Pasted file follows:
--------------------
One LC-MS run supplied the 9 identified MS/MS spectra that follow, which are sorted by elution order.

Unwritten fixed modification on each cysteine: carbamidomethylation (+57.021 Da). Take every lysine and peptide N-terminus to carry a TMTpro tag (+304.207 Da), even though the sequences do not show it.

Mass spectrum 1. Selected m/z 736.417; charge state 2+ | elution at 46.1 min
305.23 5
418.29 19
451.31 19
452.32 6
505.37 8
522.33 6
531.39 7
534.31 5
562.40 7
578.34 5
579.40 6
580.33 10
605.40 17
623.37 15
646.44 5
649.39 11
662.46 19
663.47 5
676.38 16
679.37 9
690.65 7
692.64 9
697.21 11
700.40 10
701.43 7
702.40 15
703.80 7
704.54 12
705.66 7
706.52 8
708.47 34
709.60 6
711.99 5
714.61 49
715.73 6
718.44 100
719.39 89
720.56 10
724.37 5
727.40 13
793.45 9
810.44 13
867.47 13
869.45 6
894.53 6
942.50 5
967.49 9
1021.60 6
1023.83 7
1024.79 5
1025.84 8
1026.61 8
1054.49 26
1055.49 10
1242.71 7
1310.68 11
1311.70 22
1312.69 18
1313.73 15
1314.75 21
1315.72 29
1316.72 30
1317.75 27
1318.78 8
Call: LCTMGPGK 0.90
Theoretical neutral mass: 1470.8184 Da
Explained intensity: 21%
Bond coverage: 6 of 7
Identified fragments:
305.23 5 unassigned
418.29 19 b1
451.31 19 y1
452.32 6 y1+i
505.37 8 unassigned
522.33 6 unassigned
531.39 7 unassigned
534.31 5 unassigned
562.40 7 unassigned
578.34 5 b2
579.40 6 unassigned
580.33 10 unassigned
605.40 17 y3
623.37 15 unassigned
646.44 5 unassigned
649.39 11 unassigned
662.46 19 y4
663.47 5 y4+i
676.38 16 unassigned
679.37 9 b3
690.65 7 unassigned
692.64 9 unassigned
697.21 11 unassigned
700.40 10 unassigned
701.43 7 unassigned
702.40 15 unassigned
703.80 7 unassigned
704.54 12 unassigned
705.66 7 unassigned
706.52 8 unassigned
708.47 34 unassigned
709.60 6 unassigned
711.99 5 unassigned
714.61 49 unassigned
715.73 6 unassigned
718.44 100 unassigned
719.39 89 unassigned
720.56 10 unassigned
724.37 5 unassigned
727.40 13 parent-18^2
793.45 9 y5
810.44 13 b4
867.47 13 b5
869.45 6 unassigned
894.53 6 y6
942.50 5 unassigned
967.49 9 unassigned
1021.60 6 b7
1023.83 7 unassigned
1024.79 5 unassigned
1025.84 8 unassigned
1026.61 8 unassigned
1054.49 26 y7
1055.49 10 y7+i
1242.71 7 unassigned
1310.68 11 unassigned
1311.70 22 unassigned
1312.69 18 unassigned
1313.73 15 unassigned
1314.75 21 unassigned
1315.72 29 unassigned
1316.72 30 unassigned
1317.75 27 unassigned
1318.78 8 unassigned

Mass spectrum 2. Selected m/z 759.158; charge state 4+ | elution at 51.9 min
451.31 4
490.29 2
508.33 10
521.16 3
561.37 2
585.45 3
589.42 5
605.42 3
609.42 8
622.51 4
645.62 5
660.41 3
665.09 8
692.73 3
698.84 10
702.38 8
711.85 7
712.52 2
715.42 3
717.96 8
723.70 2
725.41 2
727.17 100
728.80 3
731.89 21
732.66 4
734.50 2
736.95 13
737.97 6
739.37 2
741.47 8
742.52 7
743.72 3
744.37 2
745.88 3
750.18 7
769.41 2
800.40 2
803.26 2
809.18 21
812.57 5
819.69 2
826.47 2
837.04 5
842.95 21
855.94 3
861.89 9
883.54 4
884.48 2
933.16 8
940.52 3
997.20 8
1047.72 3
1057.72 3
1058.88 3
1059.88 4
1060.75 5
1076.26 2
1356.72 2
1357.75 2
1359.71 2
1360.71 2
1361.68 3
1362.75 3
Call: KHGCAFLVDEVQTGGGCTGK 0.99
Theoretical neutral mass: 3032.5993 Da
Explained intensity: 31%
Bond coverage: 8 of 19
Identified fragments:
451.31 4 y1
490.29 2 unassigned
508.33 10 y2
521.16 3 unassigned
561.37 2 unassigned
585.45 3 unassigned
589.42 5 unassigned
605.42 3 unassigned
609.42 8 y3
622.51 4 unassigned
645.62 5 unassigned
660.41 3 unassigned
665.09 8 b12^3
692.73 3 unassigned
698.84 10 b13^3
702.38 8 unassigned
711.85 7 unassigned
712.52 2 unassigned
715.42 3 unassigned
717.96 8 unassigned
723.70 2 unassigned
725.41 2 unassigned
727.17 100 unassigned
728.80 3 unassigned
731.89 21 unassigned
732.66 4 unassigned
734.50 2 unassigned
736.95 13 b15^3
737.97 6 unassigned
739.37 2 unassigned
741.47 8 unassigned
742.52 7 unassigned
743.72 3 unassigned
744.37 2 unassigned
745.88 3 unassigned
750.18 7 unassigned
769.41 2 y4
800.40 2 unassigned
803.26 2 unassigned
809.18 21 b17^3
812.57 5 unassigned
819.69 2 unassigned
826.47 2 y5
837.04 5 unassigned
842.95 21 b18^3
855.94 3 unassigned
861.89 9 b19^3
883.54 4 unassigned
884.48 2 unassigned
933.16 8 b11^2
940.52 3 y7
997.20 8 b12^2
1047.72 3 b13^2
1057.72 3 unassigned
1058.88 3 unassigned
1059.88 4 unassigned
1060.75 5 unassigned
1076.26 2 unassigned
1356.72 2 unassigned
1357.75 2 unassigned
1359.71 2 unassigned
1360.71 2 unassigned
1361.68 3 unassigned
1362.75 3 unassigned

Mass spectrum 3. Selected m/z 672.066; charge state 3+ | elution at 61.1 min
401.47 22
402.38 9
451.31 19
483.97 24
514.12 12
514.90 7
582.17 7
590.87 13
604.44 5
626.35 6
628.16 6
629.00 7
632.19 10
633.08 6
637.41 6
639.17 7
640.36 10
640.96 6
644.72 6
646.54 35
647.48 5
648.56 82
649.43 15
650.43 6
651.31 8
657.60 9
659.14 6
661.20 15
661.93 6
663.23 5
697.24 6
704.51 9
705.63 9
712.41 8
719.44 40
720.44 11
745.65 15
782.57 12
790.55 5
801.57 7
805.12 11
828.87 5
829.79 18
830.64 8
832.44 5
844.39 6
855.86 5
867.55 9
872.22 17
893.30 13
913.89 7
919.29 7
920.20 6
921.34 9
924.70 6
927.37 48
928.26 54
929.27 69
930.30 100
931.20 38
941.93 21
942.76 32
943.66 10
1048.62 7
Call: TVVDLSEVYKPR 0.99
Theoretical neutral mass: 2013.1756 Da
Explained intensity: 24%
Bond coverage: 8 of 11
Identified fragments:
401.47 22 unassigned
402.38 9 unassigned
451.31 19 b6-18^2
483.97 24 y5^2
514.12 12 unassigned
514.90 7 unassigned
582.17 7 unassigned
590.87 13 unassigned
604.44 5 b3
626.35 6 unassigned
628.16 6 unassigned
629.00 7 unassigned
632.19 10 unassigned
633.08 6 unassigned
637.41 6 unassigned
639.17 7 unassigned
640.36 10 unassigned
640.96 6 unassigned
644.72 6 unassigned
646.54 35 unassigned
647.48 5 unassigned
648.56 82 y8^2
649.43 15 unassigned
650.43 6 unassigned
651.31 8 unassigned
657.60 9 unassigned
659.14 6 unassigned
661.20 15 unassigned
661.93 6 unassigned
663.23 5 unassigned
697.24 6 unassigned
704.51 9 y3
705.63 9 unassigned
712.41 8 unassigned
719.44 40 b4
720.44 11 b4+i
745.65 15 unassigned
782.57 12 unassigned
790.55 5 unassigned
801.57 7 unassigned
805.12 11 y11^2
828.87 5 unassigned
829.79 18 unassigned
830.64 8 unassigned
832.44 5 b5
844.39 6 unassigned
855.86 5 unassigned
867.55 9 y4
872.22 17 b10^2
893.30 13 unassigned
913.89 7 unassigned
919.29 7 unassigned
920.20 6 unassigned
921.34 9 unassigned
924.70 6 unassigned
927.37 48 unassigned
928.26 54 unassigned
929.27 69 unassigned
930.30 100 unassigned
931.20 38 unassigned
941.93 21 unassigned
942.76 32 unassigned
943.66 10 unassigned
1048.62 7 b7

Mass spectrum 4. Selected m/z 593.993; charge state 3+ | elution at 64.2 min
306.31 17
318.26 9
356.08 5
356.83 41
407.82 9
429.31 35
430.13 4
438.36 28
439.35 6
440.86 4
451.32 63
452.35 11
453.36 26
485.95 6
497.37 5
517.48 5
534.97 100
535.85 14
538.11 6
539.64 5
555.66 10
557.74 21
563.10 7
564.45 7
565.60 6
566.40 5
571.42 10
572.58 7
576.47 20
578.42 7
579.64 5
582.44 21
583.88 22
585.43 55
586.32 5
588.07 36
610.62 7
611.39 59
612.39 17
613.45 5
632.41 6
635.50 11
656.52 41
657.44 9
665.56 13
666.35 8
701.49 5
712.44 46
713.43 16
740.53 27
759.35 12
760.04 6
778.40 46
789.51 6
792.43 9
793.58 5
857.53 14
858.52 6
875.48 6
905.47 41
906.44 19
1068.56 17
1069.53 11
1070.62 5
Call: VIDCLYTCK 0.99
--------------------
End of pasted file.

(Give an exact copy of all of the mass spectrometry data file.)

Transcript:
One LC-MS run supplied the 9 identified MS/MS spectra that follow, which are sorted by elution order.

Unwritten fixed modification on each cysteine: carbamidomethylation (+57.021 Da). Take every lysine and peptide N-terminus to carry a TMTpro tag (+304.207 Da), even though the sequences do not show it.

Mass spectrum 1. Selected m/z 736.417; charge state 2+ | elution at 46.1 min
305.23 5
418.29 19
451.31 19
452.32 6
505.37 8
522.33 6
531.39 7
534.31 5
562.40 7
578.34 5
579.40 6
580.33 10
605.40 17
623.37 15
646.44 5
649.39 11
662.46 19
663.47 5
676.38 16
679.37 9
690.65 7
692.64 9
697.21 11
700.40 10
701.43 7
702.40 15
703.80 7
704.54 12
705.66 7
706.52 8
708.47 34
709.60 6
711.99 5
714.61 49
715.73 6
718.44 100
719.39 89
720.56 10
724.37 5
727.40 13
793.45 9
810.44 13
867.47 13
869.45 6
894.53 6
942.50 5
967.49 9
1021.60 6
1023.83 7
1024.79 5
1025.84 8
1026.61 8
1054.49 26
1055.49 10
1242.71 7
1310.68 11
1311.70 22
1312.69 18
1313.73 15
1314.75 21
1315.72 29
1316.72 30
1317.75 27
1318.78 8
Call: LCTMGPGK 0.90
Theoretical neutral mass: 1470.8184 Da
Explained intensity: 21%
Bond coverage: 6 of 7
Identified fragments:
305.23 5 unassigned
418.29 19 b1
451.31 19 y1
452.32 6 y1+i
505.37 8 unassigned
522.33 6 unassigned
531.39 7 unassigned
534.31 5 unassigned
562.40 7 unassigned
578.34 5 b2
579.40 6 unassigned
580.33 10 unassigned
605.40 17 y3
623.37 15 unassigned
646.44 5 unassigned
649.39 11 unassigned
662.46 19 y4
663.47 5 y4+i
676.38 16 unassigned
679.37 9 b3
690.65 7 unassigned
692.64 9 unassigned
697.21 11 unassigned
700.40 10 unassigned
701.43 7 unassigned
702.40 15 unassigned
703.80 7 unassigned
704.54 12 unassigned
705.66 7 unassigned
706.52 8 unassigned
708.47 34 unassigned
709.60 6 unassigned
711.99 5 unassigned
714.61 49 unassigned
715.73 6 unassigned
718.44 100 unassigned
719.39 89 unassigned
720.56 10 unassigned
724.37 5 unassigned
727.40 13 parent-18^2
793.45 9 y5
810.44 13 b4
867.47 13 b5
869.45 6 unassigned
894.53 6 y6
942.50 5 unassigned
967.49 9 unassigned
1021.60 6 b7
1023.83 7 unassigned
1024.79 5 unassigned
1025.84 8 unassigned
1026.61 8 unassigned
1054.49 26 y7
1055.49 10 y7+i
1242.71 7 unassigned
1310.68 11 unassigned
1311.70 22 unassigned
1312.69 18 unassigned
1313.73 15 unassigned
1314.75 21 unassigned
1315.72 29 unassigned
1316.72 30 unassigned
1317.75 27 unassigned
1318.78 8 unassigned

Mass spectrum 2. Selected m/z 759.158; charge state 4+ | elution at 51.9 min
451.31 4
490.29 2
508.33 10
521.16 3
561.37 2
585.45 3
589.42 5
605.42 3
609.42 8
622.51 4
645.62 5
660.41 3
665.09 8
692.73 3
698.84 10
702.38 8
711.85 7
712.52 2
715.42 3
717.96 8
723.70 2
725.41 2
727.17 100
728.80 3
731.89 21
732.66 4
734.50 2
736.95 13
737.97 6
739.37 2
741.47 8
742.52 7
743.72 3
744.37 2
745.88 3
750.18 7
769.41 2
800.40 2
803.26 2
809.18 21
812.57 5
819.69 2
826.47 2
837.04 5
842.95 21
855.94 3
861.89 9
883.54 4
884.48 2
933.16 8
940.52 3
997.20 8
1047.72 3
1057.72 3
1058.88 3
1059.88 4
1060.75 5
1076.26 2
1356.72 2
1357.75 2
1359.71 2
1360.71 2
1361.68 3
1362.75 3
Call: KHGCAFLVDEVQTGGGCTGK 0.99
Theoretical neutral mass: 3032.5993 Da
Explained intensity: 31%
Bond coverage: 8 of 19
Identified fragments:
451.31 4 y1
490.29 2 unassigned
508.33 10 y2
521.16 3 unassigned
561.37 2 unassigned
585.45 3 unassigned
589.42 5 unassigned
605.42 3 unassigned
609.42 8 y3
622.51 4 unassigned
645.62 5 unassigned
660.41 3 unassigned
665.09 8 b12^3
692.73 3 unassigned
698.84 10 b13^3
702.38 8 unassigned
711.85 7 unassigned
712.52 2 unassigned
715.42 3 unassigned
717.96 8 unassigned
723.70 2 unassigned
725.41 2 unassigned
727.17 100 unassigned
728.80 3 unassigned
731.89 21 unassigned
732.66 4 unassigned
734.50 2 unassigned
736.95 13 b15^3
737.97 6 unassigned
739.37 2 unassigned
741.47 8 unassigned
742.52 7 unassigned
743.72 3 unassigned
744.37 2 unassigned
745.88 3 unassigned
750.18 7 unassigned
769.41 2 y4
800.40 2 unassigned
803.26 2 unassigned
809.18 21 b17^3
812.57 5 unassigned
819.69 2 unassigned
826.47 2 y5
837.04 5 unassigned
842.95 21 b18^3
855.94 3 unassigned
861.89 9 b19^3
883.54 4 unassigned
884.48 2 unassigned
933.16 8 b11^2
940.52 3 y7
997.20 8 b12^2
1047.72 3 b13^2
1057.72 3 unassigned
1058.88 3 unassigned
1059.88 4 unassigned
1060.75 5 unassigned
1076.26 2 unassigned
1356.72 2 unassigned
1357.75 2 unassigned
1359.71 2 unassigned
1360.71 2 unassigned
1361.68 3 unassigned
1362.75 3 unassigned

Mass spectrum 3. Selected m/z 672.066; charge state 3+ | elution at 61.1 min
401.47 22
402.38 9
451.31 19
483.97 24
514.12 12
514.90 7
582.17 7
590.87 13
604.44 5
626.35 6
628.16 6
629.00 7
632.19 10
633.08 6
637.41 6
639.17 7
640.36 10
640.96 6
644.72 6
646.54 35
647.48 5
648.56 82
649.43 15
650.43 6
651.31 8
657.60 9
659.14 6
661.20 15
661.93 6
663.23 5
697.24 6
704.51 9
705.63 9
712.41 8
719.44 40
720.44 11
745.65 15
782.57 12
790.55 5
801.57 7
805.12 11
828.87 5
829.79 18
830.64 8
832.44 5
844.39 6
855.86 5
867.55 9
872.22 17
893.30 13
913.89 7
919.29 7
920.20 6
921.34 9
924.70 6
927.37 48
928.26 54
929.27 69
930.30 100
931.20 38
941.93 21
942.76 32
943.66 10
1048.62 7
Call: TVVDLSEVYKPR 0.99
Theoretical neutral mass: 2013.1756 Da
Explained intensity: 24%
Bond coverage: 8 of 11
Identified fragments:
401.47 22 unassigned
402.38 9 unassigned
451.31 19 b6-18^2
483.97 24 y5^2
514.12 12 unassigned
514.90 7 unassigned
582.17 7 unassigned
590.87 13 unassigned
604.44 5 b3
626.35 6 unassigned
628.16 6 unassigned
629.00 7 unassigned
632.19 10 unassigned
633.08 6 unassigned
637.41 6 unassigned
639.17 7 unassigned
640.36 10 unassigned
640.96 6 unassigned
644.72 6 unassigned
646.54 35 unassigned
647.48 5 unassigned
648.56 82 y8^2
649.43 15 unassigned
650.43 6 unassigned
651.31 8 unassigned
657.60 9 unassigned
659.14 6 unassigned
661.20 15 unassigned
661.93 6 unassigned
663.23 5 unassigned
697.24 6 unassigned
704.51 9 y3
705.63 9 unassigned
712.41 8 unassigned
719.44 40 b4
720.44 11 b4+i
745.65 15 unassigned
782.57 12 unassigned
790.55 5 unassigned
801.57 7 unassigned
805.12 11 y11^2
828.87 5 unassigned
829.79 18 unassigned
830.64 8 unassigned
832.44 5 b5
844.39 6 unassigned
855.86 5 unassigned
867.55 9 y4
872.22 17 b10^2
893.30 13 unassigned
913.89 7 unassigned
919.29 7 unassigned
920.20 6 unassigned
921.34 9 unassigned
924.70 6 unassigned
927.37 48 unassigned
928.26 54 unassigned
929.27 69 unassigned
930.30 100 unassigned
931.20 38 unassigned
941.93 21 unassigned
942.76 32 unassigned
943.66 10 unassigned
1048.62 7 b7

Mass spectrum 4. Selected m/z 593.993; charge state 3+ | elution at 64.2 min
306.31 17
318.26 9
356.08 5
356.83 41
407.82 9
429.31 35
430.13 4
438.36 28
439.35 6
440.86 4
451.32 63
452.35 11
453.36 26
485.95 6
497.37 5
517.48 5
534.97 100
535.85 14
538.11 6
539.64 5
555.66 10
557.74 21
563.10 7
564.45 7
565.60 6
566.40 5
571.42 10
572.58 7
576.47 20
578.42 7
579.64 5
582.44 21
583.88 22
585.43 55
586.32 5
588.07 36
610.62 7
611.39 59
612.39 17
613.45 5
632.41 6
635.50 11
656.52 41
657.44 9
665.56 13
666.35 8
701.49 5
712.44 46
713.43 16
740.53 27
759.35 12
760.04 6
778.40 46
789.51 6
792.43 9
793.58 5
857.53 14
858.52 6
875.48 6
905.47 41
906.44 19
1068.56 17
1069.53 11
1070.62 5
Call: VIDCLYTCK 0.99